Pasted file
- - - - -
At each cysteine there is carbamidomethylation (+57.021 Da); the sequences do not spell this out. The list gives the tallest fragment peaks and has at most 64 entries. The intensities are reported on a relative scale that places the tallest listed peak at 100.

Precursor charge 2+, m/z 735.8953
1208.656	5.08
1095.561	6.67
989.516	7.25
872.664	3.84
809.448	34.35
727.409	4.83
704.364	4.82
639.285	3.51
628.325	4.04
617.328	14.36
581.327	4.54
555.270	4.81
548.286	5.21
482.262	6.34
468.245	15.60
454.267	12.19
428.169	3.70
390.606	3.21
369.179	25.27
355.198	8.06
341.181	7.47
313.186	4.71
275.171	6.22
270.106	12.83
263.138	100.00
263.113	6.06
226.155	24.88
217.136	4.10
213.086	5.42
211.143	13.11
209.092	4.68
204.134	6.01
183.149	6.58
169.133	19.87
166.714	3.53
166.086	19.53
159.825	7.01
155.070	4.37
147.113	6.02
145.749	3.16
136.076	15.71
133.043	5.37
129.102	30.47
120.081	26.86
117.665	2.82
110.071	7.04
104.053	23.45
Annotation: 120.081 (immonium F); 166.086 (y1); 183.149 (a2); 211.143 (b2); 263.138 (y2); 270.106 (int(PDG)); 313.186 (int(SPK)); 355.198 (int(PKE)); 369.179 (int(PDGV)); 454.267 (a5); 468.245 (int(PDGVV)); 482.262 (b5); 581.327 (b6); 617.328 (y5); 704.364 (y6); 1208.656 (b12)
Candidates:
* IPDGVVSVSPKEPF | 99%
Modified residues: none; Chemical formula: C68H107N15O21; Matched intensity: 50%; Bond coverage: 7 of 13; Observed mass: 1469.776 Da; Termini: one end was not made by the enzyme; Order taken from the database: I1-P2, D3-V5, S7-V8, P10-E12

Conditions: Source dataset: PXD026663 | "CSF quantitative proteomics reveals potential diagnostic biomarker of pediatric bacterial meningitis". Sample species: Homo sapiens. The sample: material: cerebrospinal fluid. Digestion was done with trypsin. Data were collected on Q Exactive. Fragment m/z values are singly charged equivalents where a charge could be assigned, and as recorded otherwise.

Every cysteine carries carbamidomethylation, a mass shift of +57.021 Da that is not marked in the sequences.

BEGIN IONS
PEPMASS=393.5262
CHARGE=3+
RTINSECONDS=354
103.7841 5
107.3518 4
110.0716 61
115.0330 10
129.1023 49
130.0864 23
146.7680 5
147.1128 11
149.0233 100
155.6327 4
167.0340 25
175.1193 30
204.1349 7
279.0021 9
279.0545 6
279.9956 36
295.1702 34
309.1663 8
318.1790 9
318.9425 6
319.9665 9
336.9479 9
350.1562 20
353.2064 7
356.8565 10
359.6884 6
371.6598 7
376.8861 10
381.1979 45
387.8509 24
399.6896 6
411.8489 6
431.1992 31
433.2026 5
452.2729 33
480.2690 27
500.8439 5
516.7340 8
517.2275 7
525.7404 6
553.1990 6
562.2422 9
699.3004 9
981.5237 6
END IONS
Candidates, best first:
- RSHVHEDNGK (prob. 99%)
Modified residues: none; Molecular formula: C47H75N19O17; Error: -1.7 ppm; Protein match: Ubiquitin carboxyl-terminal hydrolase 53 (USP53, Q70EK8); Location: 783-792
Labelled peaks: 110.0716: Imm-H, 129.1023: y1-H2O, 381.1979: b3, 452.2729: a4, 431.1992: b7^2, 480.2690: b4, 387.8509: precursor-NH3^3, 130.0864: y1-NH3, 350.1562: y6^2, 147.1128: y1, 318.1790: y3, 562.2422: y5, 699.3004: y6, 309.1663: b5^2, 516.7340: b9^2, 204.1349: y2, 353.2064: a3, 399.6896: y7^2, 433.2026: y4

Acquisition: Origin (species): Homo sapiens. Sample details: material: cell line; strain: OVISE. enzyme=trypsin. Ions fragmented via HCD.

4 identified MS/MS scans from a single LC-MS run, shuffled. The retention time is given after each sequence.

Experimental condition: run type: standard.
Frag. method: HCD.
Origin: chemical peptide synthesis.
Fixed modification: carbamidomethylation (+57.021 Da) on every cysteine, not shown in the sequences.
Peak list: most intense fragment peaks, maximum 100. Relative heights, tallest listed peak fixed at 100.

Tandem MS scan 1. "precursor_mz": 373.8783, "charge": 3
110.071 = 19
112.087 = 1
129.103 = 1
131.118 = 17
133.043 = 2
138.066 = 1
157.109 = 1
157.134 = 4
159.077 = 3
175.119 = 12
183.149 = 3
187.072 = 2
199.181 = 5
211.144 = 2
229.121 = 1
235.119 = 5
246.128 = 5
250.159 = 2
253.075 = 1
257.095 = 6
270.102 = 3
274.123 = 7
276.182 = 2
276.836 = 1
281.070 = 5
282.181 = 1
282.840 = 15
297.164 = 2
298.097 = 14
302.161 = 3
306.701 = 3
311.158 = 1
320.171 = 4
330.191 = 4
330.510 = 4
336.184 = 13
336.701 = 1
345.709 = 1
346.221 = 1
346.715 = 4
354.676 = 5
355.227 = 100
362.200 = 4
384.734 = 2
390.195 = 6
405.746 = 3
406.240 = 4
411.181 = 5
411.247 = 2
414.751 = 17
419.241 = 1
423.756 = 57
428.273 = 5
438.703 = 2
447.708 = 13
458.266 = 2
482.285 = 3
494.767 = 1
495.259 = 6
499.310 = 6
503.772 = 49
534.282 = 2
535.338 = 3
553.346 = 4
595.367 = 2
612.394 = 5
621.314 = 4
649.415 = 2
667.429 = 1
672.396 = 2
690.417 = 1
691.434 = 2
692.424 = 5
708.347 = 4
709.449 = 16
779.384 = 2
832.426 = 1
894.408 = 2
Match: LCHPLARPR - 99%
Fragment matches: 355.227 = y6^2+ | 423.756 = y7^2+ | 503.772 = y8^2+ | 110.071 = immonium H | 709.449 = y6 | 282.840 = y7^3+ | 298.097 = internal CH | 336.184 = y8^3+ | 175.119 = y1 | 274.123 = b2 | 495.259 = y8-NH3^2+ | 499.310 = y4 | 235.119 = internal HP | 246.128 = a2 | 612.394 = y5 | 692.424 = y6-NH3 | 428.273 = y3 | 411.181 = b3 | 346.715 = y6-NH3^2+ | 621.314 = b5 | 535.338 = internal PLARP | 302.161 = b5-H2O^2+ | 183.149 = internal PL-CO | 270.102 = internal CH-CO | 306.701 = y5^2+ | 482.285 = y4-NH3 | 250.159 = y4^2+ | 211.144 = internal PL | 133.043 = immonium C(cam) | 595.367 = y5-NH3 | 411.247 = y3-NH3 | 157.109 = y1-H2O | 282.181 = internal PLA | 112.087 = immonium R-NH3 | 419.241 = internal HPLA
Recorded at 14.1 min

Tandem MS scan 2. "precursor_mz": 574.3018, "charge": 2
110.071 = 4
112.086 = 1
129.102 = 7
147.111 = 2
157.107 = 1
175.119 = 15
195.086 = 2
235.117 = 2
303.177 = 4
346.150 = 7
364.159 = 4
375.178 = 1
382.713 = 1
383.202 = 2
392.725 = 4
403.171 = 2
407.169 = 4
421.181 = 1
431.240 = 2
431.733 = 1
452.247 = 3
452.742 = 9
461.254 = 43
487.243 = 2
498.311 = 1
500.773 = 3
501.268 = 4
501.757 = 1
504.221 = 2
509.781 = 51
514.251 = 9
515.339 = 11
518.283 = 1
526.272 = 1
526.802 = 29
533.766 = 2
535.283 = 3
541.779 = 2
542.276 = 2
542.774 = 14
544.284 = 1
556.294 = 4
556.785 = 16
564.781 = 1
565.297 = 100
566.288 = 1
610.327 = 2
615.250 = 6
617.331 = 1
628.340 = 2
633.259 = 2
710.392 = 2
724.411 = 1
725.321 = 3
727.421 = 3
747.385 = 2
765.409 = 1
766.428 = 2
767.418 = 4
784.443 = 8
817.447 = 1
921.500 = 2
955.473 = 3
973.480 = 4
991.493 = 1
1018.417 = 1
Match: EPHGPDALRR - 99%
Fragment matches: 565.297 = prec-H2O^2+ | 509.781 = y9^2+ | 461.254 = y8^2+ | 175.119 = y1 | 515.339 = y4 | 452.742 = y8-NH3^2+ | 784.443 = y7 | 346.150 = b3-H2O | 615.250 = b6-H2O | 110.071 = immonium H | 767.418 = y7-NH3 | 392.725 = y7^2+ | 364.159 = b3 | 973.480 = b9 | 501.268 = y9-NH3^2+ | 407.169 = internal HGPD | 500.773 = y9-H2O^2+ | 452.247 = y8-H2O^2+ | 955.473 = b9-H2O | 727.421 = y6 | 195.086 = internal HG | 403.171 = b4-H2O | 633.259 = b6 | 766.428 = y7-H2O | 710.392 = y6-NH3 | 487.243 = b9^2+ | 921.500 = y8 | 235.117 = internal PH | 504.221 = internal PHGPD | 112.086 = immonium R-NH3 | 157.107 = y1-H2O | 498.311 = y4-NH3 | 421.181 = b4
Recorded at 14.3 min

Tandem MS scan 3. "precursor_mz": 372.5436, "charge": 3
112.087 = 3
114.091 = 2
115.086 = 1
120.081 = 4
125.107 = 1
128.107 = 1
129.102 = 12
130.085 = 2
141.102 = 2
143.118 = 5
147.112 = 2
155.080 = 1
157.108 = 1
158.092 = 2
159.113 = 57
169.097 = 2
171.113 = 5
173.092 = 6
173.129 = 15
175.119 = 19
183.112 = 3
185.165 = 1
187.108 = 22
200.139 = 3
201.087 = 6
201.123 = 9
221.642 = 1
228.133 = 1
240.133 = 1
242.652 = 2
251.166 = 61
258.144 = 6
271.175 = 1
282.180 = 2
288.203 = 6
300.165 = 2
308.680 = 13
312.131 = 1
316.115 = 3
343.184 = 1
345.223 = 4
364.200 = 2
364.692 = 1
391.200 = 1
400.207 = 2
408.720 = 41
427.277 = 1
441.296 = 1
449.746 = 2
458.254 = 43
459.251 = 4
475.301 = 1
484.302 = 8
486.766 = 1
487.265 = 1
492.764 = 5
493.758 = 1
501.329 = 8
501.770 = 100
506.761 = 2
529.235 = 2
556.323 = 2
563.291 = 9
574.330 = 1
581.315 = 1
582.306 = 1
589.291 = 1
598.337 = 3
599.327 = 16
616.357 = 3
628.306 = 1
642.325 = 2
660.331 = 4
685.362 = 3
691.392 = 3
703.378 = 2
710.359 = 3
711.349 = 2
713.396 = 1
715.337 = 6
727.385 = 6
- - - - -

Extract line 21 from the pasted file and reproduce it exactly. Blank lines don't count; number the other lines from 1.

369.179	25.27